Much credit on his re-election could probably be given to a very scary (yet timely) videotape of Osama bin Laden. If you will recall, on October 29, 2004, al Jazeera broadcast excerpts from a videotape of Osama bin Laden addressing the people of the United States (in which he accepts responsibility for the September 11 attacks) condemns the Bush government's response to those attacks and presents those attacks as part of a campaign of revenge. The video was reported to be 18 minutes in length; with Osama only speaking for 14 minutes 39 seconds.
Strangely enough, here we are again in another election season with Americans watching anti-American sentiment spread across the Middle East, thanks to some silly film short, that showed up on YouTube. I bet some little known avant-garde film maker (whomever he or his surrogate may be) is quite pleased with the response their little YouTube venture has received. Who could possibly be responsible for such a hateful film; who benefits the most from it being public?
Because we are such a cynical republic, let us speculate:
Stuart Stevens is Mitt Romney’s top strategist. In what many in the campaign now consider a fundamental design flaw, Stevens is doing three major jobs: chief strategist, chief ad maker and chief speechwriter. It would be as if George W. Bush had run for president in 2000 with one person playing the roles of Karl Rove, Mark McKinnon and Michael Gerson. Or if on the Obama campaign of 2008, David Axelrod had not been backed up by Jim Margolis, Robert Gibbs and Jon Favreau.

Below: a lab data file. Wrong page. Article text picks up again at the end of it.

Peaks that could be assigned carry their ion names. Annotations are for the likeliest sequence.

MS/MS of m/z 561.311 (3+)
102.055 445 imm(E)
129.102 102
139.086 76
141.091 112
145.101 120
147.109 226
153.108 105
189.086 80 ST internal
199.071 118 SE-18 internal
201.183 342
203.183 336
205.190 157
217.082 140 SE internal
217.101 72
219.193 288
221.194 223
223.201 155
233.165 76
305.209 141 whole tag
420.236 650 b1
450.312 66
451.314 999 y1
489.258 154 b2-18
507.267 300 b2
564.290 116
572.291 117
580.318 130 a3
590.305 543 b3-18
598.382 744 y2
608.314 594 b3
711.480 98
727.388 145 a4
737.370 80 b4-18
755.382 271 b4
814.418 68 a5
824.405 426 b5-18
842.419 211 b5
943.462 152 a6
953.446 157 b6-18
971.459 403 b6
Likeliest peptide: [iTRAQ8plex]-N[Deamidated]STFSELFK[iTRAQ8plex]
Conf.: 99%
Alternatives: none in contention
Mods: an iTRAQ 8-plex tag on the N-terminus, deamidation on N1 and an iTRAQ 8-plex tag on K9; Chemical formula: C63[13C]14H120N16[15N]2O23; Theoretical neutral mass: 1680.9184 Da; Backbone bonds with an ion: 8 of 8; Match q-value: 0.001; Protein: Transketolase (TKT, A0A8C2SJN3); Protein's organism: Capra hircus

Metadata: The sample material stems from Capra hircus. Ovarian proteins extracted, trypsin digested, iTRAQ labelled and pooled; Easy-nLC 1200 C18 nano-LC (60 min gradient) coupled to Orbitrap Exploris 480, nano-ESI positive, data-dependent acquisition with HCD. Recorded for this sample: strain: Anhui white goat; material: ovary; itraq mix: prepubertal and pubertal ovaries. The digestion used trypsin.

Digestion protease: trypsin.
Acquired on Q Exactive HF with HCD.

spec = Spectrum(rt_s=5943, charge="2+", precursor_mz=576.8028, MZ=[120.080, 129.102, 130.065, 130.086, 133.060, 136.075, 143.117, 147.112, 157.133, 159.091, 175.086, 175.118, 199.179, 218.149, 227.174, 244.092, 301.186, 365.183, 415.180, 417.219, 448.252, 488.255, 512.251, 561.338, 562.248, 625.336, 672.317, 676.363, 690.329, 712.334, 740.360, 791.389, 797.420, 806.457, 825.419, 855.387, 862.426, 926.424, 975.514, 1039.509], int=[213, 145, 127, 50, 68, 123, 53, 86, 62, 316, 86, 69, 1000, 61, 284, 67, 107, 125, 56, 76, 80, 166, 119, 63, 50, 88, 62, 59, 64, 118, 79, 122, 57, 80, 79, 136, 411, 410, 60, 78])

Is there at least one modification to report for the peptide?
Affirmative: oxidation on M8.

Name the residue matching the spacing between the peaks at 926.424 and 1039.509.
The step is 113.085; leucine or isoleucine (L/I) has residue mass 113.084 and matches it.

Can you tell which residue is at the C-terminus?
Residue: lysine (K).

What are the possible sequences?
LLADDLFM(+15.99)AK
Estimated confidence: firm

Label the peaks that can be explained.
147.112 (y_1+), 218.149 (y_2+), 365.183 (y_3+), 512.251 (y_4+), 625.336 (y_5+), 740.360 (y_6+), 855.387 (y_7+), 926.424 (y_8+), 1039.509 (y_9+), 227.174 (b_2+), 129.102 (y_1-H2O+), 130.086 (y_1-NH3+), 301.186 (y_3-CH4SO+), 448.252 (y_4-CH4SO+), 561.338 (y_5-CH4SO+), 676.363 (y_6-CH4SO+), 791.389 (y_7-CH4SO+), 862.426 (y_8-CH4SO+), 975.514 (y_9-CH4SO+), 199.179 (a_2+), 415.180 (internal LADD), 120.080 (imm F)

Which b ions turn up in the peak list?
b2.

Asked if he had assumed too many roles, Stevens said he had big teams to help him in each area. “Everybody wears a lot of hats,” he said. “We’re that kind of campaign — very un-compartmentalized.” He said that making the ads in-house has been a huge advantage. “You can walk down and stick your finger in the cookie batter.”
Stevens, a 58-year-old son of the South, is easy for conservatives to dislike. His official bio does not exactly scream “Republican ad guy from Mississippi”: “Stuart was educated at Colorado College, Middlebury College, Oxford University and the UCLA Film School, [and] is also a former Fellow of the American Film Institute.”
He is not particularly ideological, and has a big-city, Hollywood aura that grates on movement conservatives. “He’s a smart, capable guy but he sends bad signals” to the right, said a Republican operative who works closely with the campaign. “He has a lot of goofy quotes that cause everybody to shake their heads. … Stuart is one of the most insecure guys in the business. But he has become the top strategic adviser to the nominee, which is a huge accomplishment.”
Every profile of Stevens includes the descriptor “eclectic,” which seems fair, given he has skied to the North Pole, chronicled his use of steroids to compete in an extreme race, written novels and a campaign memoir, advised clients in Albania and Congo and consulted on Hollywood projects, including the political film “The Ides of March.”
Stevens has a free-flowing way about his life and is excited by ideas he deems wonderful or weird. He enjoys a love-hate relationship with the media — firing off emails with his candid and often illuminating take on the political spat of the moment, while also stoking the media-is-so-damned-biased flames inside the campaign and among conservatives. Source